Sorry, you haven't a clue

Hefce's criticism of Cambridge's governance is plain wrong, says Alan Ryan

April 16, 2009

Anyone who doubts that higher education needs to be liberated from the dead hand of government should look no further than the Higher Education Funding Council for England's audit report on the University of Cambridge.

Let's start with the fact that Cambridge is the best university in Europe, and the only one that gives the Ivy League a run for its money. The best you can say about Hefce is that it is a fudge to square the unsquareable contradiction between universities' theoretical independence and their actual subservience to the government hand that feeds them.

So, what does Hefce find to complain about? Cambridge doesn't run itself in the way that the Committee of University Chairs (CUC) regards as best practice. So what does it regard as best practice? Astonishingly, CUC thinks that universities should have governing councils chaired by people like themselves. Gosh, who'd have thought it. And where does this model come from?

Hefce has just enough sense to hide the truth - that this is the same regulatory model that has been such a stunning success in the banking sector with Enron, WorldCom, the Royal Bank of Scotland, Lloyds TSB, HBOS, etc. It doesn't mention that the universities with the happiest students are the oddities - Cambridge, the University of Buckingham, the University of Oxford and The Open University.

On we go. Is Cambridge's governance a matter for Hefce in the first place? No. The council knows that it can ask for assurances that the money it gives Cambridge, which makes up about a quarter of the university's budget, is properly accounted for. Beyond that, it has absolutely no authority over Cambridge or Oxford.

One important difference between Oxford and Cambridge is that the latter has more backbone than the former: legally speaking, they are in the same boat. Their statutes are a matter for them. Sir Alan Langlands, Hefce's chief executive, knows this very well, as did his predecessor, David Eastwood, although one wonders whether the authors of the reports into Oxford and Cambridge knew it, too.

So, who is up to what? It is not obvious as Hefce has never discussed the matter. Since it is none of its business, it would be an odd discussion, if it were to do so. Phrases such as ultra vires and "judicial review" spring to mind.

Were it to do so, the principle of the same sauce for the goose and the gander might demand opening up a few other cans of worms - Hefce might start asking about the councils of the University of East London, Leeds Metropolitan and London Metropolitan universities, to name but three.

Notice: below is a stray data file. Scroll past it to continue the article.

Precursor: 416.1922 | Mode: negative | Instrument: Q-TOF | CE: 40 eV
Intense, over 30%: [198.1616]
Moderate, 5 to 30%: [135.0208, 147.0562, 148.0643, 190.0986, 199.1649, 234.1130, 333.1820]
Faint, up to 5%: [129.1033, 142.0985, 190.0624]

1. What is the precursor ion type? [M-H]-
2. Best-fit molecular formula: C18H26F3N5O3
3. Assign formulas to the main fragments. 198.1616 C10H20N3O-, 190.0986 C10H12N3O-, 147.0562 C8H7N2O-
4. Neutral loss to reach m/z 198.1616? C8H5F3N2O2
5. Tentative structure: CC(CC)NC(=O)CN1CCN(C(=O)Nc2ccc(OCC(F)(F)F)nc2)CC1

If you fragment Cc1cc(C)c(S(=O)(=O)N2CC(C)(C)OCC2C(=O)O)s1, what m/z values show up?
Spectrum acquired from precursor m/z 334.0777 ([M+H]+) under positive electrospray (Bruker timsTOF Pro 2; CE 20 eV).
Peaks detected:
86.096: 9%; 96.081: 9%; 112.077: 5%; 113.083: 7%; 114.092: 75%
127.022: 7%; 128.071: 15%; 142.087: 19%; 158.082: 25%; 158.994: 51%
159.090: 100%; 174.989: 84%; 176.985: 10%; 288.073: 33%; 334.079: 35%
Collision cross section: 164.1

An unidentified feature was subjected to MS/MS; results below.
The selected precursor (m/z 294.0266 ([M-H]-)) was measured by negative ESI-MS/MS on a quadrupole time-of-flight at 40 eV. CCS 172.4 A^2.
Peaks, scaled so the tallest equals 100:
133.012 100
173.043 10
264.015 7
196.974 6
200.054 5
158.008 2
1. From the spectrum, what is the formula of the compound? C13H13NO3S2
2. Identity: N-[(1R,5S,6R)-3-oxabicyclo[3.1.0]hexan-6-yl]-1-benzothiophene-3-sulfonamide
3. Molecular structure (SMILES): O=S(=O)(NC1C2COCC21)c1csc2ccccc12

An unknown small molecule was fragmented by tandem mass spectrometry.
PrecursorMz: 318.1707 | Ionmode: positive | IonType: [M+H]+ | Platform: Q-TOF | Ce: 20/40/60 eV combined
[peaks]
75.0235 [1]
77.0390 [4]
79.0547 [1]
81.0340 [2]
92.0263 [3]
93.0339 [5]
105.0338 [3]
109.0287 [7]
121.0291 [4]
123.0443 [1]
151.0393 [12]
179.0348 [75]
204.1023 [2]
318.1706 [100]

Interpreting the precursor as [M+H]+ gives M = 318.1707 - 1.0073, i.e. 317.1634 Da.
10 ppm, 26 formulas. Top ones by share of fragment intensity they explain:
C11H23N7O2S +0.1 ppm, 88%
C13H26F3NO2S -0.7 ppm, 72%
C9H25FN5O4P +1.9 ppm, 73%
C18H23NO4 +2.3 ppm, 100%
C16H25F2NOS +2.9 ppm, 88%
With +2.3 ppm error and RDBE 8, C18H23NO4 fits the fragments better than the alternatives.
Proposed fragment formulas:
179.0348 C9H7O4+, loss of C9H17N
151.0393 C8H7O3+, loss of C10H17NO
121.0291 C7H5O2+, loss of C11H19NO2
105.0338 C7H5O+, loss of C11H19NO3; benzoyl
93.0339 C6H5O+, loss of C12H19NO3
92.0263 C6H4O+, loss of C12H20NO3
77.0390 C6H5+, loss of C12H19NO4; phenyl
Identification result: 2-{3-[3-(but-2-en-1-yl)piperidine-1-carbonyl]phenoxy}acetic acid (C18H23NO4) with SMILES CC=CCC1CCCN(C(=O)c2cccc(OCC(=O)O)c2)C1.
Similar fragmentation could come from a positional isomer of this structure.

But let us not descend to making unkind remarks about the insensitivity of those who have prospered under new Labour and what is called "avoiding the appearance of impropriety" in the US. Let us stick to the virtues of Cambridge and the institutional cloth-headedness of Hefce.

Hefce is a dozen years behind the curve. If anyone in it read a newspaper, they would discover that the likes of Jack Welch, the former head of General Electric, reckon that good companies prosper by looking after the company, the customers and the product.

In higher education, this translates to the university, the faculty, the students and the intellectual quality of their work. How much does the "lay majority" that Hefce's audit officers are so keen on know about that? Something between nothing and very little.

Yes, you need good auditors, good accountants, and if you are lucky enough to have endowments, good investment managers. Do you need outsiders to tell you how to run a university? You do not.

Since the public pays (some of) the bills, it has a right to know that the money has been spent efficiently: that is a matter for audits, strictly and narrowly defined. If the public doesn't want universities, it can turn the tap off and deal with the consequences.

Why do Hefce and the Government bang on about lay majorities? They were sold a story about organisations being captured by "producer interests" 30 years ago, which fuelled Mrs Thatcher's hostility to the professions. Given half a chance, doctors jack up their incomes and never see a patient; lawyers ditto; academics ditto.

With products sold in a competitive marketplace, such as cars, the market removes the inefficient ones. We think markets work badly in health and education, so governments police the producers - hence non-executive boards to supervise universities.

But the preferred model suffers from a less-discussed vice. Its modern title is "executive capture". Jeremy Bentham nailed it two centuries ago with the observation that a committee that was not an inquisition would be a screen, and so it is with university councils. The remuneration committee pushes up the salaries of the executive - not just vice-chancellors - and the council as a whole screens the executive from rank-and-file criticism. Solidarity among workers is rare, but deeply committed collective self-interest is the norm among executives.

So, what would help? Nothing is perfect, but the best answer is what Cambridge has, the virtues of which are so obvious that Oxford's senior management team has spent a decade resisting its importation. This is its Board of Scrutiny.

Its members cannot occupy executive positions; it has the power to call for any paper it wants and to interrogate anyone it chooses. It meets regularly and writes very useful and unvarnished reports - the one on the troubles with Cambridge's accounting system more than a decade ago was a model of its kind. It holds the executive's feet to the fire, and every university should have one - starting with Oxford.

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